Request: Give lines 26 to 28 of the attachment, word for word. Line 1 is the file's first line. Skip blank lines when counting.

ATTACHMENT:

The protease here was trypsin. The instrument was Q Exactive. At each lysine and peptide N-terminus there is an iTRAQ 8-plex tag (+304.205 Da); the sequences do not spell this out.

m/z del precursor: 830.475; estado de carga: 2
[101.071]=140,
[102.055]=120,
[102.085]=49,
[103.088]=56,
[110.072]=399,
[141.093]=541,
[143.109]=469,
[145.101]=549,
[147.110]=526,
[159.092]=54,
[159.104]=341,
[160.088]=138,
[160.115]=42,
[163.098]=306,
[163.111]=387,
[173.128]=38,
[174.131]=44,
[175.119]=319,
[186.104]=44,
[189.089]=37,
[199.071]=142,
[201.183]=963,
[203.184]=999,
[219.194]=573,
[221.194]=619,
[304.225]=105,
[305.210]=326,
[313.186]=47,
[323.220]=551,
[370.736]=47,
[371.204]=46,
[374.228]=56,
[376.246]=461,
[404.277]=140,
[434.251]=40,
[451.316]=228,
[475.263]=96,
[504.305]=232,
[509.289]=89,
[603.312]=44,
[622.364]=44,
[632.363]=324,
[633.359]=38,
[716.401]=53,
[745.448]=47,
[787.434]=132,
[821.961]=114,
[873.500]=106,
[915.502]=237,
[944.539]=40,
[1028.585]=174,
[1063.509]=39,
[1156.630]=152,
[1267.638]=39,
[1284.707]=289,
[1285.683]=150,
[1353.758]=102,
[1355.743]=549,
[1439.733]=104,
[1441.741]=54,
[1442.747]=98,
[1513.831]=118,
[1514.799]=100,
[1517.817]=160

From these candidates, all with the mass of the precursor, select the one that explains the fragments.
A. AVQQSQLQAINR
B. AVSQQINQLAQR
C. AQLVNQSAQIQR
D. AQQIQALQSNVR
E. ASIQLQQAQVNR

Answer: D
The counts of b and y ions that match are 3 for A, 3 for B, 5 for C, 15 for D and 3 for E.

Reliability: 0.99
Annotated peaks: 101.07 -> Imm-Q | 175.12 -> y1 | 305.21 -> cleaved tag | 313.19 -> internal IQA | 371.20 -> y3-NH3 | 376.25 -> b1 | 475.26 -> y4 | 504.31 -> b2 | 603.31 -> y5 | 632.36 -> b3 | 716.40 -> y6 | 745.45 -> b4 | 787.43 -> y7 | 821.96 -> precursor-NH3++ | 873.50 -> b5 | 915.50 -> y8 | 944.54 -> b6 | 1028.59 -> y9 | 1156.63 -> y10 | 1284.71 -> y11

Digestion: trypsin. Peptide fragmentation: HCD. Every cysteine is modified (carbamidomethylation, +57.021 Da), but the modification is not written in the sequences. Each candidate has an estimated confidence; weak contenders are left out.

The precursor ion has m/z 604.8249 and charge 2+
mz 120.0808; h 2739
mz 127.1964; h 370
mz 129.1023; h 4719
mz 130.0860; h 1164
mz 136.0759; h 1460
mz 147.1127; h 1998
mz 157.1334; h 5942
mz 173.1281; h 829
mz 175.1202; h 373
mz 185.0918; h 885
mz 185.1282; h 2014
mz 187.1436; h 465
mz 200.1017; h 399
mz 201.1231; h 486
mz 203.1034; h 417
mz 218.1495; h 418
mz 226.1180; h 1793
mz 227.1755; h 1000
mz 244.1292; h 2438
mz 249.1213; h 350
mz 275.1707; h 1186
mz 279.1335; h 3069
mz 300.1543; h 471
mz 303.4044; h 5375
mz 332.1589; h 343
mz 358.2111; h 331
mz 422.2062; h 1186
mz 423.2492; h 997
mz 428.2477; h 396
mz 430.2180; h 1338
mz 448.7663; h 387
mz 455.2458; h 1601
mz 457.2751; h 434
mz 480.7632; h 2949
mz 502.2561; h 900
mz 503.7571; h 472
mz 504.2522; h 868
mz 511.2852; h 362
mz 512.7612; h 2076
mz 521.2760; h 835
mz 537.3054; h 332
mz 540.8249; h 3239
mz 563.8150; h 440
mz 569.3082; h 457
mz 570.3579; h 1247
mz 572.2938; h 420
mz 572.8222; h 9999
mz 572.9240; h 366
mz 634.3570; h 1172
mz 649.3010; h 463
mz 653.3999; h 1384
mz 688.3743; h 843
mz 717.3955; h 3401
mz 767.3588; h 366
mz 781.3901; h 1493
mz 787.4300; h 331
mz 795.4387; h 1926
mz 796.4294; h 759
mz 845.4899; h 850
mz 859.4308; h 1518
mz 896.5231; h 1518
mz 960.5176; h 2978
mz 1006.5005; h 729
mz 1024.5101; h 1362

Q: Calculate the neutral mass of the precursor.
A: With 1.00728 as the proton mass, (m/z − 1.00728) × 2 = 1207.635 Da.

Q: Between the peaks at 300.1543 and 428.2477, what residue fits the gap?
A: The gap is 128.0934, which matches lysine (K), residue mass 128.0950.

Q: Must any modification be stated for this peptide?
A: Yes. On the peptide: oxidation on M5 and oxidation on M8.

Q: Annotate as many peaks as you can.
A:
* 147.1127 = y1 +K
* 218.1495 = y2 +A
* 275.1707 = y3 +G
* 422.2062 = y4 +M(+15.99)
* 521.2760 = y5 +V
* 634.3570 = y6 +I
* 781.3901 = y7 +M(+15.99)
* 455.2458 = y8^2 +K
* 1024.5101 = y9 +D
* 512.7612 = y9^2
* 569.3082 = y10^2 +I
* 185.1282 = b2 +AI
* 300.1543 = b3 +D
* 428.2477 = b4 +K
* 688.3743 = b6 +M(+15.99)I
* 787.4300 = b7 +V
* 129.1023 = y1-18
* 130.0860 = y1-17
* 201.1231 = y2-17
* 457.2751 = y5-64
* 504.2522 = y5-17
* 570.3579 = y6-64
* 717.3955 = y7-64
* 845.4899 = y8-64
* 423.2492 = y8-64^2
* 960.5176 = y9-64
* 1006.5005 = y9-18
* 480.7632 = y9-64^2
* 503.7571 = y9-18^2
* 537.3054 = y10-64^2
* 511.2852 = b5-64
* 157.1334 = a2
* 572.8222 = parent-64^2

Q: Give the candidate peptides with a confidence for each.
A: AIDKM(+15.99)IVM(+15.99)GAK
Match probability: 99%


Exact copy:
[219.194]=573,
[221.194]=619,
[304.225]=105,